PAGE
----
One day well before I became someone’s mom, my best friend showed up at our door with her two-(and-a-bit)-year-old, fresh from the Museum of Transport and Technology. I kneeled down and asked the little guy what he’d seen at the museum: the trains, the planes, the earthquake simulator?
“Choo choo ni ni,” he replied forlornly.
At my perplexed look, my friend explained, “When we left the museum we had to say goodbye to the trains.” But I still must have looked about as cognisant as a grazing water buffalo because she then added, “You know, nighty-night to the choo choo train.”
“Oh sure, choo choo ni ni, of course!” I lied casually, thinking to myself, Only a mother would understand that.
But now that I’m a mother of a two-(and-a-bit)-year-old, I too have become adept at deciphering phrases that sound a bit like Archaic Sumerian and translating them back into one of the official living languages the rest of us speak. This decoding task alone is nearly a full-time job because, at two and a bit, we get lots of talking. Lots of babbling with Italian or English intonation, punctuated with real words and accompanied by a form of sign language that he may have picked up from that orangutan documentary. We also get lots of very drawn-out and meaningful ‘umm’s and ‘eeh’s. Lots of stories, appeals, confessions, imperial decrees. We get stream of consciousness, poetic license, divine inspiration.
Don’t get me wrong: we do get a fair share of easily understood phrases such as the ever useful “I wanna go down” or the even more useful “pompa di benzina” (gas station in Italian). But for the most part I’ve discovered that communication with a two-year-old involves a great deal of interpretation on the listener’s part.
This listener is usually the mom. It’s a good thing, too, because mothers are born interpreters, or perhaps it’s the intensive backbreaking military training (complete with sleep torture) that we’re put through at the start. In any case, after a while interpreting becomes less of an acquired skill and more of a sixth sense, of the variety moms all over the world use to diagnose a mild fever solely by caressing a foot (with the sock still on it). It’s the same awesome power of divination that tells you whether it is going to be a scrambled-egg morning or a blueberry-pancake morning. Or a please-just-eat-your-toast-in-the-carseat morning. The same uncanny insight that tells you whether that disturbingly long silence from the other room is due to your child’s absorption in a game or a diaper absorption test of mass proportions.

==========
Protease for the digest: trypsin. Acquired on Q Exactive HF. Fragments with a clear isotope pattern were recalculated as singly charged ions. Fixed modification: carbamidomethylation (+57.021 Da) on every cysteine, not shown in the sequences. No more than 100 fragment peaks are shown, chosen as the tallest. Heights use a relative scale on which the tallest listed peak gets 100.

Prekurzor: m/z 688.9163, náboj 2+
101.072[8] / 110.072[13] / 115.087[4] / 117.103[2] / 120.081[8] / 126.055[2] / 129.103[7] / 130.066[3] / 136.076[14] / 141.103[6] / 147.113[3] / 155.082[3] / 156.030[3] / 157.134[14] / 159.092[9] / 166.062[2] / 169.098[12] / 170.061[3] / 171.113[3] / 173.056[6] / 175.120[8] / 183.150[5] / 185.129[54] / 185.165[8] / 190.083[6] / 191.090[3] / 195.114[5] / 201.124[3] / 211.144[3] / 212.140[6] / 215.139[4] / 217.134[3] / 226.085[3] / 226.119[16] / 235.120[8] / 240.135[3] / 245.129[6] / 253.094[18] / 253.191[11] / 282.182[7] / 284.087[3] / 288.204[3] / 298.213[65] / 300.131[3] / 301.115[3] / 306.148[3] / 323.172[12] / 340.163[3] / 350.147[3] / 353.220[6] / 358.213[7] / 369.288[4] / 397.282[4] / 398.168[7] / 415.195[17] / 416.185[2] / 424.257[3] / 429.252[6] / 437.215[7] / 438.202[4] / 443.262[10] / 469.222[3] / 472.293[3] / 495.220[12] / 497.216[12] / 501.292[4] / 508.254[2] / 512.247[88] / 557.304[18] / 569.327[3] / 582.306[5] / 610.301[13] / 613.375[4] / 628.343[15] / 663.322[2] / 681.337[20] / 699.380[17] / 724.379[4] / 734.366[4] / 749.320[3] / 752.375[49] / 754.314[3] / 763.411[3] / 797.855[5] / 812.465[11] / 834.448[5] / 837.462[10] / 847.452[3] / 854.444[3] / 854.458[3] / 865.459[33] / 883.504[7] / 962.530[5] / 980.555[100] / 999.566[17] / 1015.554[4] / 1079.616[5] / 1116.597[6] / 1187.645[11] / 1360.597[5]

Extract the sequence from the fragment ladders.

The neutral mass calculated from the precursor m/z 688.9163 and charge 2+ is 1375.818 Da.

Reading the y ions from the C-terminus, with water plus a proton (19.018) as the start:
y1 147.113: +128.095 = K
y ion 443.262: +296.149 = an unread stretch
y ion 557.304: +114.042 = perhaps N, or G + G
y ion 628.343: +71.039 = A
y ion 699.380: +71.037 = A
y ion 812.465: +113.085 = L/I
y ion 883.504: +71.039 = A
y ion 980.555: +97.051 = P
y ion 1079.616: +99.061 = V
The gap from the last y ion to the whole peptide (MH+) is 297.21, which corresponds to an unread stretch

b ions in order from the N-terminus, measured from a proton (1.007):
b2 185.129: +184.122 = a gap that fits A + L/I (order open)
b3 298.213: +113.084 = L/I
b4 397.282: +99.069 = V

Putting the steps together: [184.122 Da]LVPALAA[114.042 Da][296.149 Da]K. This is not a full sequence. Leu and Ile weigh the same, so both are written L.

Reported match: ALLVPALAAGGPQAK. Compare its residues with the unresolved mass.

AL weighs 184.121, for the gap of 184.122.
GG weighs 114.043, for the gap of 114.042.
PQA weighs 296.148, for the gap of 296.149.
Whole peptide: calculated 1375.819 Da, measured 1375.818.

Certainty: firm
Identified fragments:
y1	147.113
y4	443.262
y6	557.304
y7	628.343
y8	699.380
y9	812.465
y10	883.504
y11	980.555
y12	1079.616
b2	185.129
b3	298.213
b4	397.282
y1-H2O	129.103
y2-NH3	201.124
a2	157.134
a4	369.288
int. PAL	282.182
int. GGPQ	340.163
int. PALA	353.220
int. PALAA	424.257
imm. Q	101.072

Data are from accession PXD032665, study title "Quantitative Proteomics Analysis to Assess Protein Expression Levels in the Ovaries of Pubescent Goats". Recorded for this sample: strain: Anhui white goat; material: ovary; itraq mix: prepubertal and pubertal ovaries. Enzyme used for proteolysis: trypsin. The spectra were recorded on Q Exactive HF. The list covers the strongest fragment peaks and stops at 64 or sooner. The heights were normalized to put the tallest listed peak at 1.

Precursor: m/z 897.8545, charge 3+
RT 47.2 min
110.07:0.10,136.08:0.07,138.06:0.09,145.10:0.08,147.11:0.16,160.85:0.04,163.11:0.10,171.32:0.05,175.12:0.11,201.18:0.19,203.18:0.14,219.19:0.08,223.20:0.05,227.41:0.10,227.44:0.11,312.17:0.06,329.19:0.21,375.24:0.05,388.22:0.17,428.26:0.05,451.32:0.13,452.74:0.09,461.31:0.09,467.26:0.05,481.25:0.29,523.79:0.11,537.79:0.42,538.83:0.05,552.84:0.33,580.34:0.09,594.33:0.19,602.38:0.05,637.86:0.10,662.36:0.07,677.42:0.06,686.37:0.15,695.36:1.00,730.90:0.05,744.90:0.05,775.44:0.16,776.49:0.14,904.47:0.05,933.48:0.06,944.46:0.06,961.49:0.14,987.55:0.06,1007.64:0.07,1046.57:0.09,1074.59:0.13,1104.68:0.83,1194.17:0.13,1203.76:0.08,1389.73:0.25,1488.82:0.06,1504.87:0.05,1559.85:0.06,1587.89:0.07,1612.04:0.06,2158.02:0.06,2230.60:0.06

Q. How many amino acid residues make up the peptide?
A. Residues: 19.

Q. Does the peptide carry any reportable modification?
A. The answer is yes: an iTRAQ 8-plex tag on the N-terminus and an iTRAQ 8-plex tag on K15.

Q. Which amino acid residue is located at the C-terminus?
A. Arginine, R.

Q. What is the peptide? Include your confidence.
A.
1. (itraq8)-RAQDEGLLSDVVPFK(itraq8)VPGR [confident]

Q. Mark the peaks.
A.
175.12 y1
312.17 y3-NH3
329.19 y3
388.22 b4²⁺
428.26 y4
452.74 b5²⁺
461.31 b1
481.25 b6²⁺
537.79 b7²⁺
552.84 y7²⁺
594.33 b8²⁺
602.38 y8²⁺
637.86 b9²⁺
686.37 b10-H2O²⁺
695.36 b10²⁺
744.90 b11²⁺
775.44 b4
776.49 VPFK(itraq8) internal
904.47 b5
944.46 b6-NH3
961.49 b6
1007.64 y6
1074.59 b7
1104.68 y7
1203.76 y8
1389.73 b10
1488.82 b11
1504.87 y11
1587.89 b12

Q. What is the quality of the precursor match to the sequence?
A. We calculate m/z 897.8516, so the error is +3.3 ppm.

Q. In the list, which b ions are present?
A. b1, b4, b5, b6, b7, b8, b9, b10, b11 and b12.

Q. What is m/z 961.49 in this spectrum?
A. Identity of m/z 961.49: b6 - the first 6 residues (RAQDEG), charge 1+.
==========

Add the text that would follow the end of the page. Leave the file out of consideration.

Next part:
In my case, this daily interpreting job is complicated by the bilingual nature of my son’s speech. His own dad constantly has to yell out at me as he’s bathing him to ask things like, “What does bolle mean again?” (Bubbles.) And it’s almost heartbreaking the way our toddler tries to flirt with the girls in front of the zoo’s tiger enclosure by offering them some of his “acqua”. Someone ought to tell that boy that picking up girls by speaking Italian is only going to work much much later in life. And that it’s going to take a hell of a lot more than water.
Until then, at least his mother can understand him. And to prove to you just how good I’ve become at interpreting the most impenetrable of local dialects, here are a few recent examples of my toddler’s speech:
“Tango nam-nam palle” – this means, naturally, “The big monkey is eating blueberries.” Tango is from the Italian orango tango: if a smaller species is intended, my son employs the more common term monkey. Nam-nam is onomatopoeic, although most of us primates don’t really make this sound when eating. Blueberries indeed resemble little purple balls (palle, an indispensable word in Italy). I don’t think I’m being biased when I say that Tango nam-nam palle shows incredible wisdom: according to the Discovery Channel, orangutans do in fact subsist primarily on a diet of berries and other fruit.
“Abs cats” – you’re probably thinking this is the name of a feline weight-loss program. But, in actuality, abs is English for ‘rabbits’. Cats are ‘carrots’. I forgive you if you are less impressed by this much more common tidbit of knowledge about the diet of an ordinary pet.
“Kino nanna hia” – no, this is not Maori. The phrase means: “The rabbit is going to sleep here.” Kino is an idiosyncratic short form of coniglio, ‘rabbit’ (note the double vocabulary my son possesses here: see previous entry), and must be rigorously distinguished from kina (for cannella, ‘cinnamon’) and kima (camomilla). Italian nanna can be roughly translated as ‘beddy-byes’. Hia is my phonetic rendering of the worryingly thick Kiwi accent my toddler is developing, most notable in the word ‘here’.
“Ka-a picco bovo” – depending on the context, this could mean either “The little car has a boo-boo (injury)” or “The car has a little boo-boo.” (Ka-a = Kiwi for ‘car’; picco = piccolo, ‘small’; bovo = bua, ‘boo-boo’.)
“Cacca achoo” – a ‘cacca sneeze’ or, figuratively speaking, flatulence. If this term is not divine inspiration, I don’t know what is.
But nobody’s perfect. Sometimes if I don’t correctly guess what my son is trying to say, he looks embarrassed by his failure to communicate. This breaks my heart. But most of the time he just laughs and gives me a look that speaks a thousand words. Even then I am still able to work my interpretive magic because I’m pretty sure he’s trying to tell me: “Thanks for trying, Mamma, you’re a doll. But you sure are slow.”